Limits...
Coexistence of Legionella pneumophila Bacteria and Free-Living Amoebae in Lakes Serving as a Cooling System of a Power Plant.

Zbikowska E, Kletkiewicz H, Walczak M, Burkowska A - Water Air Soil Pollut (2014)

Bottom Line: The study was aimed at determining whether potentially pathogenic free-living amoebae (FLA) and Legionella pneumophila can be found in lakes serving as a natural cooling system of a power plant.The bacteria were identified in the biofilm throughout the entire research period and in the subsurface water layer in July and August.Hartmanella sp. and/or Naegleria fowleri were identified in the biofilm throughout the entire research period.

View Article: PubMed Central - PubMed

Affiliation: Department of Invertebrate Zoology, Faculty of Biology and Environment Protection, Nicolaus Copernicus University, Lwowska 1, 87-100 Toruń, Poland.

ABSTRACT
The study was aimed at determining whether potentially pathogenic free-living amoebae (FLA) and Legionella pneumophila can be found in lakes serving as a natural cooling system of a power plant. Water samples were collected from five lakes forming the cooling system of the power plants Pątnów and Konin (Poland). The numbers of investigated organisms were determined with the use of a very sensitive molecular method-fluorescence in situ hybridization (FISH). The result of the present study shows that thermally altered aquatic environments provide perfect conditions for the growth of L. pneumophila and amoebae. The bacteria were identified in the biofilm throughout the entire research period and in the subsurface water layer in July and August. Hartmanella sp. and/or Naegleria fowleri were identified in the biofilm throughout the entire research period.

No MeSH data available.


Related in: MedlinePlus

Positive result of FISH hybridization for Hartmanella; bar = 50 mm
© Copyright Policy - OpenAccess
Related In: Results  -  Collection


getmorefigures.php?uid=PMC4127003&req=5

Fig4: Positive result of FISH hybridization for Hartmanella; bar = 50 mm

Mentions: Amoebae of the Hartmanella genus were more frequently recorded in the biofilm than in the subsurface water layer; in the former, they were identified in May, July, and October and the recorded number was always 54.4 cells cm−3 (Table 2). In the latter, they were identified only in May (54.4 cells cm−3). Hartmanella (Fig. 4) were not identified in any of the samples collected from the discharge canals.Fig. 4


Coexistence of Legionella pneumophila Bacteria and Free-Living Amoebae in Lakes Serving as a Cooling System of a Power Plant.

Zbikowska E, Kletkiewicz H, Walczak M, Burkowska A - Water Air Soil Pollut (2014)

Positive result of FISH hybridization for Hartmanella; bar = 50 mm
© Copyright Policy - OpenAccess
Related In: Results  -  Collection

Show All Figures
getmorefigures.php?uid=PMC4127003&req=5

Fig4: Positive result of FISH hybridization for Hartmanella; bar = 50 mm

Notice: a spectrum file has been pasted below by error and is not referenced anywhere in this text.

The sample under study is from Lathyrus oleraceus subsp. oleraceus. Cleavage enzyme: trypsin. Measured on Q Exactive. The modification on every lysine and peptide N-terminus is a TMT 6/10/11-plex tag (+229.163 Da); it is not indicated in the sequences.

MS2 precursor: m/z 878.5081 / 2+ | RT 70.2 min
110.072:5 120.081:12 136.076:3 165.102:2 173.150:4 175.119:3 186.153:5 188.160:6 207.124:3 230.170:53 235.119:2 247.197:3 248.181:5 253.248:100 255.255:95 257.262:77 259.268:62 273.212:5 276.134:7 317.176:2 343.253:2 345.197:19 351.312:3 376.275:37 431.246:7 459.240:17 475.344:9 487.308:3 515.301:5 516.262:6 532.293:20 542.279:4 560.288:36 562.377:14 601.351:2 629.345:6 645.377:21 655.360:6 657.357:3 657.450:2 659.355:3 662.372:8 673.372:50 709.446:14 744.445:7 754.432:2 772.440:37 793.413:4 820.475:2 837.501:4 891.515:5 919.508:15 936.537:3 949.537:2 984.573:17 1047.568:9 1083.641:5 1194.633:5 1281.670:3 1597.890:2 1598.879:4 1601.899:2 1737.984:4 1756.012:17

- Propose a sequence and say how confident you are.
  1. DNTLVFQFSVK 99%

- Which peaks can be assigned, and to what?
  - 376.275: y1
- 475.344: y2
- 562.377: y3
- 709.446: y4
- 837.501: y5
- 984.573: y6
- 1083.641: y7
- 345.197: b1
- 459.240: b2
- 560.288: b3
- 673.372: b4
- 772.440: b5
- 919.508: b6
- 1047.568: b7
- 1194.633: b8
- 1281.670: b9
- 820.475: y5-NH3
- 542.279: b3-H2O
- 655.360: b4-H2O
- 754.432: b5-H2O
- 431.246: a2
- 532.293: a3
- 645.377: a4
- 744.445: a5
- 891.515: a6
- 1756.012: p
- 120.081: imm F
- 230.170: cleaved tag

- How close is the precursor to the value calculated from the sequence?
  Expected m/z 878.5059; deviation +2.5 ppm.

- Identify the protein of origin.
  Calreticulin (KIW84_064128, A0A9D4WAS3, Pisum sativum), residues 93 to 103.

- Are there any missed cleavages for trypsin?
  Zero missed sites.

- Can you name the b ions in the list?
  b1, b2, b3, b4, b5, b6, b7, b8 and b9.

Mentions: Amoebae of the Hartmanella genus were more frequently recorded in the biofilm than in the subsurface water layer; in the former, they were identified in May, July, and October and the recorded number was always 54.4 cells cm−3 (Table 2). In the latter, they were identified only in May (54.4 cells cm−3). Hartmanella (Fig. 4) were not identified in any of the samples collected from the discharge canals.Fig. 4

Bottom Line: The study was aimed at determining whether potentially pathogenic free-living amoebae (FLA) and Legionella pneumophila can be found in lakes serving as a natural cooling system of a power plant.The bacteria were identified in the biofilm throughout the entire research period and in the subsurface water layer in July and August.Hartmanella sp. and/or Naegleria fowleri were identified in the biofilm throughout the entire research period.

View Article: PubMed Central - PubMed

Affiliation: Department of Invertebrate Zoology, Faculty of Biology and Environment Protection, Nicolaus Copernicus University, Lwowska 1, 87-100 Toruń, Poland.

ABSTRACT
The study was aimed at determining whether potentially pathogenic free-living amoebae (FLA) and Legionella pneumophila can be found in lakes serving as a natural cooling system of a power plant. Water samples were collected from five lakes forming the cooling system of the power plants Pątnów and Konin (Poland). The numbers of investigated organisms were determined with the use of a very sensitive molecular method-fluorescence in situ hybridization (FISH). The result of the present study shows that thermally altered aquatic environments provide perfect conditions for the growth of L. pneumophila and amoebae. The bacteria were identified in the biofilm throughout the entire research period and in the subsurface water layer in July and August. Hartmanella sp. and/or Naegleria fowleri were identified in the biofilm throughout the entire research period.

No MeSH data available.


Related in: MedlinePlus